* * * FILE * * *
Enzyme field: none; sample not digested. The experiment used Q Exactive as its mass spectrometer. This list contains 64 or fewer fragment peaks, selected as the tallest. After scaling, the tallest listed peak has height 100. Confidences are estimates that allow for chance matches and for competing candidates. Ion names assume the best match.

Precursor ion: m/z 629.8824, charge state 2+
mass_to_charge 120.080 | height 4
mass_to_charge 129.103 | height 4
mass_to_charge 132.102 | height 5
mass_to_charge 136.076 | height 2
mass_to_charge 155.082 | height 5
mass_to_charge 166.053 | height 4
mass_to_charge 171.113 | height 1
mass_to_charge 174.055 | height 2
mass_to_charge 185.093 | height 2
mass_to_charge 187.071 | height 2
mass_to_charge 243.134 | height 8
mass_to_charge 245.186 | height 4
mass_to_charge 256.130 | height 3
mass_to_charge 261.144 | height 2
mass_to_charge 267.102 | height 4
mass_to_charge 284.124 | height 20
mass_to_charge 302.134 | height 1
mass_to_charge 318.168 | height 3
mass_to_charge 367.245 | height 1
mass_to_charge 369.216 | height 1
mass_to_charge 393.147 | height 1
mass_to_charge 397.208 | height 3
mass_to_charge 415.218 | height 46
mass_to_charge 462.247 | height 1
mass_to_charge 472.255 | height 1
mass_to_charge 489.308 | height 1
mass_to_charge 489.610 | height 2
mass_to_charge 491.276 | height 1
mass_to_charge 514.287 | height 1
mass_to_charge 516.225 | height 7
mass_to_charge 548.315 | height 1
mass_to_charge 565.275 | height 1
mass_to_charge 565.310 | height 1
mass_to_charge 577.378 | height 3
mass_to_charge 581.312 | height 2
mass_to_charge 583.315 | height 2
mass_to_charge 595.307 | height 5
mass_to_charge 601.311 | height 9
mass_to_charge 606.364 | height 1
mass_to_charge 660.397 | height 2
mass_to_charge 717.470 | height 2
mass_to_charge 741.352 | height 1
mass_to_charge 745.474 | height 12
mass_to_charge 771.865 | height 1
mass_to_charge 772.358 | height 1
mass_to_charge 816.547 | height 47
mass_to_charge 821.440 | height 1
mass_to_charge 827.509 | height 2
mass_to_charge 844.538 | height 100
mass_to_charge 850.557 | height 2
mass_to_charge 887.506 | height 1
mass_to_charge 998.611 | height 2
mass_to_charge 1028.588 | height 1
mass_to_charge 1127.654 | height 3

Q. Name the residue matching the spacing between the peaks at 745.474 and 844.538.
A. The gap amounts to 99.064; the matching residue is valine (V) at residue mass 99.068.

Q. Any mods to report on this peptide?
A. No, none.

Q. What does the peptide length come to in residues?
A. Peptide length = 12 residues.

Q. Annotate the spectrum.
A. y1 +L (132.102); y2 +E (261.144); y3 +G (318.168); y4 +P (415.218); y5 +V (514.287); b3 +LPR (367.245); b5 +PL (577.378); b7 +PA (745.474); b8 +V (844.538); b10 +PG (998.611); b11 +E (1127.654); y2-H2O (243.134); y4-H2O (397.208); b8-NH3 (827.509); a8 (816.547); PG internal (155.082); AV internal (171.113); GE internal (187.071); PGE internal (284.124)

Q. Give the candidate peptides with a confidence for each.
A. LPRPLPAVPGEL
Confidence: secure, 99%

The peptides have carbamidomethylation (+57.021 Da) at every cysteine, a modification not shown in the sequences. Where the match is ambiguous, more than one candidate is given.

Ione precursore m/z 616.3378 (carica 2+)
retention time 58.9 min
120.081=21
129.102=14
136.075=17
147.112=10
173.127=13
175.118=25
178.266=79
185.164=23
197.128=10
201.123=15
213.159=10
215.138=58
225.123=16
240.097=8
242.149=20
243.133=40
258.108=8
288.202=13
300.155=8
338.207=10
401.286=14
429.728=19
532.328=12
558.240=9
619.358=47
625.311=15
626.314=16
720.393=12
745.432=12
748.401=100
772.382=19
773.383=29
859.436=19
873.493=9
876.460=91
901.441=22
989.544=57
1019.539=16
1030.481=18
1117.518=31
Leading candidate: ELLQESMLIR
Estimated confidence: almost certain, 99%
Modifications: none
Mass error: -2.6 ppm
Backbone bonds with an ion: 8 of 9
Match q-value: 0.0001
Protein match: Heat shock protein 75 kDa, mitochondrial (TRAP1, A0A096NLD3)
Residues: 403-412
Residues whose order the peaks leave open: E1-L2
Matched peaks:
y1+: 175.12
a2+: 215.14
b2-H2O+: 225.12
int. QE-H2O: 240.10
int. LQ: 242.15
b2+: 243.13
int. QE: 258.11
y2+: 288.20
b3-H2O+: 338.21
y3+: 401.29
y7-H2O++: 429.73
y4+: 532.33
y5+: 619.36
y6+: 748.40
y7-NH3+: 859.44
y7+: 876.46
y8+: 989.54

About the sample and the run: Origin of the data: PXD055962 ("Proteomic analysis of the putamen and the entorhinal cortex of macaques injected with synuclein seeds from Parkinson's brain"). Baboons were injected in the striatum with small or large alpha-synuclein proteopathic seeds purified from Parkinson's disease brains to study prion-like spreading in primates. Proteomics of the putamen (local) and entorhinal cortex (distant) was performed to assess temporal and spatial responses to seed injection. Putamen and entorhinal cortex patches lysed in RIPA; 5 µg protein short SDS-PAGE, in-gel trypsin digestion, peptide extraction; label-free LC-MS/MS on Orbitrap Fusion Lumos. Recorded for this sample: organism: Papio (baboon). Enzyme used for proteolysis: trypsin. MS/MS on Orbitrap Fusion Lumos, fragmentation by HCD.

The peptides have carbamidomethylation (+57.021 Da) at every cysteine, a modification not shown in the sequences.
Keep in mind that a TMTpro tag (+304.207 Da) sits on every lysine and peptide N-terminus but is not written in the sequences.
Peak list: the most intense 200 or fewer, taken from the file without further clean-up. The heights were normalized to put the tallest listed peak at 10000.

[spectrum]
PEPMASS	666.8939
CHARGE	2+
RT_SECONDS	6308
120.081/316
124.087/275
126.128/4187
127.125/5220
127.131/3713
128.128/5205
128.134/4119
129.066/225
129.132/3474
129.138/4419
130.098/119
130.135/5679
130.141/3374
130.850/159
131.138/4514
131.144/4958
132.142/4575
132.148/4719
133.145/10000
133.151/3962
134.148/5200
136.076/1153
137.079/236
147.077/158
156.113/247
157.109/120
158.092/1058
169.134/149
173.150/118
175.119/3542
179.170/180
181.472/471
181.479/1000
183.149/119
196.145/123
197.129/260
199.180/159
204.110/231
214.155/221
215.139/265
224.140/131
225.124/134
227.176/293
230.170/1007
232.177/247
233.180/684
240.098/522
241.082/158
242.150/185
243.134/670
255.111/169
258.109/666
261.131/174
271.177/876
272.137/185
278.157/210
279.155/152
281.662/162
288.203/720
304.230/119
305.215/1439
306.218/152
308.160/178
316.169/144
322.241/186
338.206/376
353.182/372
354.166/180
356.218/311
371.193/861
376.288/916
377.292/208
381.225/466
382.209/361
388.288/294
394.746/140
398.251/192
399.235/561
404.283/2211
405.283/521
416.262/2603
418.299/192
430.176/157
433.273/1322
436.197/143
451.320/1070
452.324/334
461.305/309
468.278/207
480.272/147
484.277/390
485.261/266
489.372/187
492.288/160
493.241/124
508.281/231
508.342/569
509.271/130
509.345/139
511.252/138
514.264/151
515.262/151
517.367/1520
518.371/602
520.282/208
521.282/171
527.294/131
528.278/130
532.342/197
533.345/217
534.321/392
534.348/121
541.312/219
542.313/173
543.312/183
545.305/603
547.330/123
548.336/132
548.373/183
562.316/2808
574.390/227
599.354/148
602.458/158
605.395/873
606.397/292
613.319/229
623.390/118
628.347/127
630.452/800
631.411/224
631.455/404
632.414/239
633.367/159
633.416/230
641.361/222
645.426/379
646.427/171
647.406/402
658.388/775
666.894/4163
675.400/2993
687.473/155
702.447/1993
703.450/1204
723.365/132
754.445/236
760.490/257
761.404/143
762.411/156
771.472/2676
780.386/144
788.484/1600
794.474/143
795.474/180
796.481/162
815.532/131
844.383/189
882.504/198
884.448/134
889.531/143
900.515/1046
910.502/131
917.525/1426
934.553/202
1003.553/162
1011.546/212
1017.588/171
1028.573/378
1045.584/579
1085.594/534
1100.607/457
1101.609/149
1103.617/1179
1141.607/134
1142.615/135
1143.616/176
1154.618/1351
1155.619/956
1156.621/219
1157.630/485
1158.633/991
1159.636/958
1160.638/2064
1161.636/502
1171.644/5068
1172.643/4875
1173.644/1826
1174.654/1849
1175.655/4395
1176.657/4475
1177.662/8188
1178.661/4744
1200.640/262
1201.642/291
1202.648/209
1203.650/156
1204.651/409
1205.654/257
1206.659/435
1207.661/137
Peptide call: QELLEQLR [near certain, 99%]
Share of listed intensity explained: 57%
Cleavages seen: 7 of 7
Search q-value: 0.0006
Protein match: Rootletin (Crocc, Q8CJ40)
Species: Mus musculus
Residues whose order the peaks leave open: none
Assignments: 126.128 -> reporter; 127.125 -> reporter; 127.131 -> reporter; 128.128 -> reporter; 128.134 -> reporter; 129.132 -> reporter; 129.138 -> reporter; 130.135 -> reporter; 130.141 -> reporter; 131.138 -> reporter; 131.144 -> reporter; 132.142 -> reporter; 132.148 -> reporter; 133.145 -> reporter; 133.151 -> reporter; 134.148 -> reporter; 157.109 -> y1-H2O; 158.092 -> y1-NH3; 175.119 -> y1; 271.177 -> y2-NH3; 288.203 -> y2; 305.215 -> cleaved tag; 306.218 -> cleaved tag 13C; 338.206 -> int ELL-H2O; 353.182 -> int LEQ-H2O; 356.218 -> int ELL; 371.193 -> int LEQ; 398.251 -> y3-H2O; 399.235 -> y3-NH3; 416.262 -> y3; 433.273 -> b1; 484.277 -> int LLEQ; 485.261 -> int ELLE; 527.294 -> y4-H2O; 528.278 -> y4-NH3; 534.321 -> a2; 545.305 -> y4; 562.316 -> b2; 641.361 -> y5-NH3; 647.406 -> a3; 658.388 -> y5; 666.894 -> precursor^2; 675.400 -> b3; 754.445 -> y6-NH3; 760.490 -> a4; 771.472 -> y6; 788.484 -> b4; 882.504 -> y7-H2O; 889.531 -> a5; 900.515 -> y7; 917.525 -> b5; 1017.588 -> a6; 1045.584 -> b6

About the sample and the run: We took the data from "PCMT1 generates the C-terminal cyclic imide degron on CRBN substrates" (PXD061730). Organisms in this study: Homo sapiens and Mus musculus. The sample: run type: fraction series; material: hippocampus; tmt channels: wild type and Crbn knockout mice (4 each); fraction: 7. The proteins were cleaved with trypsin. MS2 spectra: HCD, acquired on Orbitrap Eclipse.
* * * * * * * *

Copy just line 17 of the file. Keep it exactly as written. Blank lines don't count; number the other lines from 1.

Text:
mass_to_charge 267.102 | height 4